If you can go to school without being mugged for the way you dress or speak and I can't, we aren't equal.
If your taxes are calculated by averaging your spouse's pay with yours, and by law mine cannot be, we are not equal.
If you can get married by signing a piece of paper, and I have to pass a law to live unmolested with my chosen partner, you have special rights, not me.
If you can go to the hospital, and decide on the treatment for your spouse because you are of the opposite gender from them, you have special rights, not me.
If you demand that we let you keep your special rights, by calling our demand for equality a "Special Right", then you are blind, and mean-spirited, not me.
If you try to keep us from having equality, by hiding your mean-spirited behavior behind a religious curtain, you are a hypocrite when you claim that we are looking for special rights, because in fact you are seeking nothing less than special consideration of your religious beliefs.
Every human being, gay, straight, lesbian, bi-sexual, transgender, undecided, decline-to-state, every single human being on this planet deserves nothing less than legal equality. And nothing more. This world is too damn tough to have to fight each other just to have one's basic rights not be limited. "We hold these truths to be self-evident, that all men are created equal" is not empty rhetoric, but the reality that this country was founded on, the first country in the world founded so.
For those who believe that allowing others to behave in ways that they disagree with will result in the destruction of society, I cannot tell you how intensely I desire the destruction of that "society." When my friends, my children, my family are attacked because of who they love, and you stand there and give your approval, it's time for your way of life to end.
I grew up surrounded by men and women with same-sex and opposite-sex partners. They were and are my family. I cannot fathom the hatred and sheer meanness of a group of people in Washington State and California who would deny their fellow humans the right to have the family of their choice, and still describe themselves as having "pro-family values." I know it is a dog-whistle for right-wing christianity, but I cannot wrap my head around it. How small must your heart be to do this?
In a couple of weeks, I am going to visit a dear friend in the heart of Michelle Bachman territory. Recently, several gay teenage children have committed suicide in a suburb close to where I'll be. (It's in the current Rolling Stone, if you have the stomach for it.) Part of my work is to make sure that the GBLT and questioning teens I meet know that there are adults who will protect them, unlike the cowardly teachers and administration of their schools, who piously defended their inactions. I don't seek confrontation, but I will not back away from it.
|Ana & Tucker|
|Oliver & Tucker|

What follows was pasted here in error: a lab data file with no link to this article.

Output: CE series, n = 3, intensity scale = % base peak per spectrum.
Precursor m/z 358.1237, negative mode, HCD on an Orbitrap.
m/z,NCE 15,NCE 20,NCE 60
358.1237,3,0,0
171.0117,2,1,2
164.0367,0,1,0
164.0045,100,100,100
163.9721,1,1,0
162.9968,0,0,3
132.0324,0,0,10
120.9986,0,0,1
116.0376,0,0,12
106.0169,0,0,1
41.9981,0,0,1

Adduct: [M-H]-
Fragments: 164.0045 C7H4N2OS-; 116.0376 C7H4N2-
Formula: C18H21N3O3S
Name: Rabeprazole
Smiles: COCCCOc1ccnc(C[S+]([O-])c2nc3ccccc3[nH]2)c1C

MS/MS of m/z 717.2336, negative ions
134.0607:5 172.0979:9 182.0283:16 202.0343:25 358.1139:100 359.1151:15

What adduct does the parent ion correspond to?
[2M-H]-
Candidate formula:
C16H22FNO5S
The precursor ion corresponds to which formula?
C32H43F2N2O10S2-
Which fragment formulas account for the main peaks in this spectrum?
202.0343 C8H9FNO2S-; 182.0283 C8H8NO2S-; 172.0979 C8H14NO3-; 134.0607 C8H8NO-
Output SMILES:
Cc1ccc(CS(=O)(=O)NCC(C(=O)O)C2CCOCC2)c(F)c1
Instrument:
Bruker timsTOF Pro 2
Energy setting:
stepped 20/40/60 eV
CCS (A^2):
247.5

|Tucker, Bella & Oliver|
|His favorite resting spot: we call it, "monorail dog." |
He would sometimes patrol the patio by walking back and forth along the wall.
Wallaby's Smokin' Tucker
9/2007 - 1/2012
May you chase and catch all the balls your big, furry heart desires.
Saturday, January 28, 2012
Let's start with a couple of photos of the Good Ship s/v Susanna.
That's her, in the foreground. There's another boat right behind her, with a green and white spinnaker, named Gentian. We're in the Deer Isle Thorofare, in Maine. We're winning. :-)
In harbor, near Camden, ME.
Thursday, January 26, 2012
So, a week from Sunday, 1/2 the country will eat itself into a coma, while watching grown men hurl themselves around a field. I will be one of them, rooting with my wife for the Giants :-)
Wednesday, January 25, 2012
The basic idea is that you should wait to buy a new product until just before the new one comes out, thereby saving yourself some money. It apparently has never occurred to this fool that if everyone did that, there would be no new products.
And he proudly calls himself Aristotle. Un-fucking-believable.
Sunday, December 4, 2011
From Roger Knapp's "Jokes of the Past Weeks":A newly discovered chapter in the Book of Genesis has provided the answer to "Where do pets come from?" Adam and Eve said, "Lord, when we were in the garden, you walked with us every day. Now we do not see you anymore. We are lonesome here and it is difficult for us to remember how much you love us." And God said, "No problem! I will create a companion for you that will be with you forever and who will be a reflection of my love for you, so that you will love me even when you cannot see me. Regardless of how selfish or childish or unlovable you may be, this new companion will accept you as you are and will love you as I do, in spite of yourselves."
And God created a new animal to be a companion for Adam and Eve. And it was a good animal. And God was pleased. And the new animal was pleased to be with Adam and Eve and he wagged his tail. And Adam said, "Lord, I have already named all the animals in the Kingdom and I cannot think of a name for this new animal."
Go on, go to Roger's site to read the rest. You didn't think I'd spoil the ending, did you?
Love and laugh's to all.
Wednesday, November 23, 2011
Tuscan Chicken and Sausage Stew.